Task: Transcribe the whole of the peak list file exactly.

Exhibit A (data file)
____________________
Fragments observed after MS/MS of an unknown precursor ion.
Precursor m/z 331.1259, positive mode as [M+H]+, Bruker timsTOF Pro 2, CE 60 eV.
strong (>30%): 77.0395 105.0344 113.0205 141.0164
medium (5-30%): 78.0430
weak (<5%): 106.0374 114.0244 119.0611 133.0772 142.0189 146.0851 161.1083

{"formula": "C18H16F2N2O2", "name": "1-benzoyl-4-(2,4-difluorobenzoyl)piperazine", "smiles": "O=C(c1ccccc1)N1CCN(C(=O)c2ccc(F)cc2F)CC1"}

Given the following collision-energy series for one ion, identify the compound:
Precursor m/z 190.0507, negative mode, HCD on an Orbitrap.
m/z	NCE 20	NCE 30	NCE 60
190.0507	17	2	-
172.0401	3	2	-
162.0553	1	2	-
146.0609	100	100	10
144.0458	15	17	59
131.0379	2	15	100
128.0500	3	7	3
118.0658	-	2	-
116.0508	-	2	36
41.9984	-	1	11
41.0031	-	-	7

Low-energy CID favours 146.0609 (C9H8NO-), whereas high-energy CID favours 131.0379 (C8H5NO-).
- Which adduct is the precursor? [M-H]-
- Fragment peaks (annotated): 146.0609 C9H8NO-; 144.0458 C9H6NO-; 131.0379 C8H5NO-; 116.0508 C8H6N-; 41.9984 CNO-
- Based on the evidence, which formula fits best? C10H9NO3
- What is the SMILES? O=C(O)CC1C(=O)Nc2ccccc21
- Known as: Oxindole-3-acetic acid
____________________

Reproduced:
Fragments observed after MS/MS of an unknown precursor ion.
Precursor m/z 331.1259, positive mode as [M+H]+, Bruker timsTOF Pro 2, CE 60 eV.
strong (>30%): 77.0395 105.0344 113.0205 141.0164
medium (5-30%): 78.0430
weak (<5%): 106.0374 114.0244 119.0611 133.0772 142.0189 146.0851 161.1083

{"formula": "C18H16F2N2O2", "name": "1-benzoyl-4-(2,4-difluorobenzoyl)piperazine", "smiles": "O=C(c1ccccc1)N1CCN(C(=O)c2ccc(F)cc2F)CC1"}

Given the following collision-energy series for one ion, identify the compound:
Precursor m/z 190.0507, negative mode, HCD on an Orbitrap.
m/z	NCE 20	NCE 30	NCE 60
190.0507	17	2	-
172.0401	3	2	-
162.0553	1	2	-
146.0609	100	100	10
144.0458	15	17	59
131.0379	2	15	100
128.0500	3	7	3
118.0658	-	2	-
116.0508	-	2	36
41.9984	-	1	11
41.0031	-	-	7

Low-energy CID favours 146.0609 (C9H8NO-), whereas high-energy CID favours 131.0379 (C8H5NO-).
- Which adduct is the precursor? [M-H]-
- Fragment peaks (annotated): 146.0609 C9H8NO-; 144.0458 C9H6NO-; 131.0379 C8H5NO-; 116.0508 C8H6N-; 41.9984 CNO-
- Based on the evidence, which formula fits best? C10H9NO3
- What is the SMILES? O=C(O)CC1C(=O)Nc2ccccc21
- Known as: Oxindole-3-acetic acid